Unlocking the door on the power of popularity

Mitch Prinstein

Listen to a UNC “Well Said” podcast interview with Mitch Prinstein.

UNC psychologist Mitch Prinstein has been interested in the subject of popularity for decades. His latest book, Popular: The Power of Likability in a Status-Obsessed World (Viking, June 2017), examines why popularity plays such a key role in our social development, our eventual happiness and even our longevity. We recently sat down with Prinstein, the John Van Seters Distinguished Professor of Psychology and Neuroscience in the College of Arts & Sciences, to talk about the book, which has been gaining a lot of media attention, with features in media outlets including The New York Times, Money, Scientific American, Salon, The State of Things, The London Times, The Atlantic and more.

Q: How did you gain an interest in the science behind popularity?

A: I found myself very interested in the subject of popularity even as a kid, as I witnessed the social hierarchy all around me. Then when I went to graduate school and I began to do work as a clinical child psychologist, it became so clear to me that kids’ relationships with peers are powerful predictors, not only of their success in childhood and adolescence, but also their long-term adult functioning. We spend so much time focused on how to help kids learn to study well and eat well, but it turns out that this is a predictor that’s really important, and we don’t spend as much time talking about it.

Q: You unpack a lot of research in the book, but you keep coming back to a key point — the difference between two types of popularity: status (how well known, widely emulated and powerful we are) vs. likability (being kind, empathetic, selfless and sensitive to other people’s feelings). Why should we care about this distinction?

A: It’s an extremely important difference to care about in 2017, more so than in in any other time in our culture really. We are a world obsessed with status right now. We have become a celebrity-obsessed, status-seeking culture.

Q: Has technology had a lot to do with that?

A: I think so. Social media now makes it all too easy for everyone to try and gain high status with a single mouse click. That’s fun and there’s a place for that — but there’s reason to be fearful, too, because it’s starting to replace our desire to build actual real connections with people. There’s some research that suggests that people feel more isolated now than they have in decades. I think it’s because they’re pursuing the wrong kind of connections.

Q: Preschool kids seem to get it — that the most likable kid is the one you want to be around. But you point out that begins to shift in adolescence, when we become hard-wired to crave status. How do you fight against that?

A: In adolescence, that part of our brain makes us crave popularity in the cheapest, easiest, fastest way we can. And that mirrors what other species do — those who are the most dominant, who get the most attention — have the most popularity. It’s up to us as adults to make that shift and to realize you can activate the same areas of the brain by caring about others, by expressing empathy toward others. We’re facing a kind of a relationship crisis in a way. The world has made it too easy to focus on the wrong kind of popularity.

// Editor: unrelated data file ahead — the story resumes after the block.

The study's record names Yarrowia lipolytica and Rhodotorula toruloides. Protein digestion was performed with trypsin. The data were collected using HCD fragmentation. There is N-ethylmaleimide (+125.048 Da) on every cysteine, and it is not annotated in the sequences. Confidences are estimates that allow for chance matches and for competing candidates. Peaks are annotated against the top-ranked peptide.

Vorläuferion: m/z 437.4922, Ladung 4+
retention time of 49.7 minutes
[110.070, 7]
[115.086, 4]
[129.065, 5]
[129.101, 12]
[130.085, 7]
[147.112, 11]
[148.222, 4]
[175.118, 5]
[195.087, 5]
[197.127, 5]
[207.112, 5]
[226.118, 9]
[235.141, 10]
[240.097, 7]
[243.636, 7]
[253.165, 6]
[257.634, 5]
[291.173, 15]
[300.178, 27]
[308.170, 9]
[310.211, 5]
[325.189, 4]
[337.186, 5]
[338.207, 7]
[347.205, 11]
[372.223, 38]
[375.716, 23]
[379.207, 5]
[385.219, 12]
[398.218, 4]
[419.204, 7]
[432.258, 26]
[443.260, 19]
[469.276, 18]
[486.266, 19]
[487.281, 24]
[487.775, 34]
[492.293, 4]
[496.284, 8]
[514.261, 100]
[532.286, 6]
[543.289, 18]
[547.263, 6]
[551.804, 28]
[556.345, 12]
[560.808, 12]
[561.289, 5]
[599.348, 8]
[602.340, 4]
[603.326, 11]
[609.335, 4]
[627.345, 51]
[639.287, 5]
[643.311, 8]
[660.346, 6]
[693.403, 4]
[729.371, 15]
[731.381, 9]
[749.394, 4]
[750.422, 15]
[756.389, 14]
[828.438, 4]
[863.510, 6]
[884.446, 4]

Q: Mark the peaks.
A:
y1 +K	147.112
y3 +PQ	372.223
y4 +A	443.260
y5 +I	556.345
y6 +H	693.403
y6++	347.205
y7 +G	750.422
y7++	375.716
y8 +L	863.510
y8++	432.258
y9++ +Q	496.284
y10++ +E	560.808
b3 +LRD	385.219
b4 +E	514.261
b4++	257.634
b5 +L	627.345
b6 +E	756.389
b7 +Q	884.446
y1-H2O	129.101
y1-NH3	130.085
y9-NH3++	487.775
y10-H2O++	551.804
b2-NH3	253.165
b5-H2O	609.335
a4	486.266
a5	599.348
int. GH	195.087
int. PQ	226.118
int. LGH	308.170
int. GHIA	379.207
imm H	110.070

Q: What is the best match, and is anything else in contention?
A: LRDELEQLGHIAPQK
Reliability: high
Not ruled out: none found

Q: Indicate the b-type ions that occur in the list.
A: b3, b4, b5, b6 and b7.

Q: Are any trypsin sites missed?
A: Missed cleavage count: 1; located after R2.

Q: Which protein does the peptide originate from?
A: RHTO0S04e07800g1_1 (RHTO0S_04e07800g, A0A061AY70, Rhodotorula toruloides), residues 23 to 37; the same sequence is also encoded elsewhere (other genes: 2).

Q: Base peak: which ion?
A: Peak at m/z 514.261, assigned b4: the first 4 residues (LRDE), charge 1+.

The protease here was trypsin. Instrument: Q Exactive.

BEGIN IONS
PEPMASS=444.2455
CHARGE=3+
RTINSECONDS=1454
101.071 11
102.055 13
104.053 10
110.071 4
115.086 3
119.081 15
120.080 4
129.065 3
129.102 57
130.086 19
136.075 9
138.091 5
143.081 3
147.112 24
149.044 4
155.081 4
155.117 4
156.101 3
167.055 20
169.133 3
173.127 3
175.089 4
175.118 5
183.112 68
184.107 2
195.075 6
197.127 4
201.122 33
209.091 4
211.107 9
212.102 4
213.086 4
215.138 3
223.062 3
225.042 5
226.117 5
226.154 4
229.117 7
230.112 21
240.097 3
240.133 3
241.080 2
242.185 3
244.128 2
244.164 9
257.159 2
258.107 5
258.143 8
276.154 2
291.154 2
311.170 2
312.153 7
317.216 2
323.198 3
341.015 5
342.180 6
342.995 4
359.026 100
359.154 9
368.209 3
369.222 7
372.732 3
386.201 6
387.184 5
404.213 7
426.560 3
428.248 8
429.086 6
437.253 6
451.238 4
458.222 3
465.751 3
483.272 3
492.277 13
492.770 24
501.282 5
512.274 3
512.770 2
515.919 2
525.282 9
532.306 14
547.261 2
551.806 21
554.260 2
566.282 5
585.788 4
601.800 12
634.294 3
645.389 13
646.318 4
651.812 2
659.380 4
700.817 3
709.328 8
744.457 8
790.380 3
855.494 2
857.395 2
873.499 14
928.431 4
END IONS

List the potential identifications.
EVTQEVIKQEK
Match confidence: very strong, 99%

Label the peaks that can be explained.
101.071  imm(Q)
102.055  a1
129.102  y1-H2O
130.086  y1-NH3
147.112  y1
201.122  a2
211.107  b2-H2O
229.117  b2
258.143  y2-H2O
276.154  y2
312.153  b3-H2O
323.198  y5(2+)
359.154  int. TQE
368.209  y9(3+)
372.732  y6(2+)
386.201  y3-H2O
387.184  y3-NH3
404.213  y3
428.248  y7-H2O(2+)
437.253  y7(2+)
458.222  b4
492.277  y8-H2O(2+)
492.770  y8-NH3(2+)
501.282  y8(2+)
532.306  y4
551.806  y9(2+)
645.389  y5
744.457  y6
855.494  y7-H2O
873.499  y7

Q: Do parents have a role in how this plays out for kids? What can they do?

A: Absolutely. We’re counting on parents to be the ones to remind kids about the importance of likability rather than status. Kids are bombarded with messages in the media to become social media famous. The lesson they may extract is that their value as a human being can be measured by the number of their followers on Instagram. Parents need to remind kids that even though the world is giving them a very clear message that status matters, it ultimately is not what matters, and in fact it will lead to long-term negative outcomes.

Q: You stress in the book that popularity and unpopularity can literally affect your health. Can you elaborate?

A:  Those who are isolated have a much higher risk of physical disease and even death. But the benefits of popularity are stronger for likability than the type of popularity based on status.  In fact, likable people who have high quality relationships are twice as likely to survive as those who are disconnected. The only factor comparable to unpopularity as a health hazard is smoking.

Q: If you were giving a TED talk on this, what are the key takeaways?

A: We are biologically built to have our adolescent experiences continue to affect and influence us every day, even in ways we don’t realize. Those memories from high school create a filter that affects the way we see every one of our social interactions today. That 16-year-old teen who may or may not have been the most popular person sneaks up on us at home and at work. The book provides an opportunity to understand how that works and how to overcome that.

Q: So … we have to know. Were you popular in high school?

A: I was this nerdy, very late-to-develop kid. In terms of status, I had no chance — but I think I was likable enough, and ultimately the power of likability is what really matters. Those who are likable are given extra opportunities and resources that offer a durable life advantage. Status can do that as well, but in a far more superficial way. That’s why I hope this book helps people recognize the difference between likability and status, and they begin to focus on the one most likely to help them in the long run.

— Interview by Kim Spurr, College of Arts & Sciences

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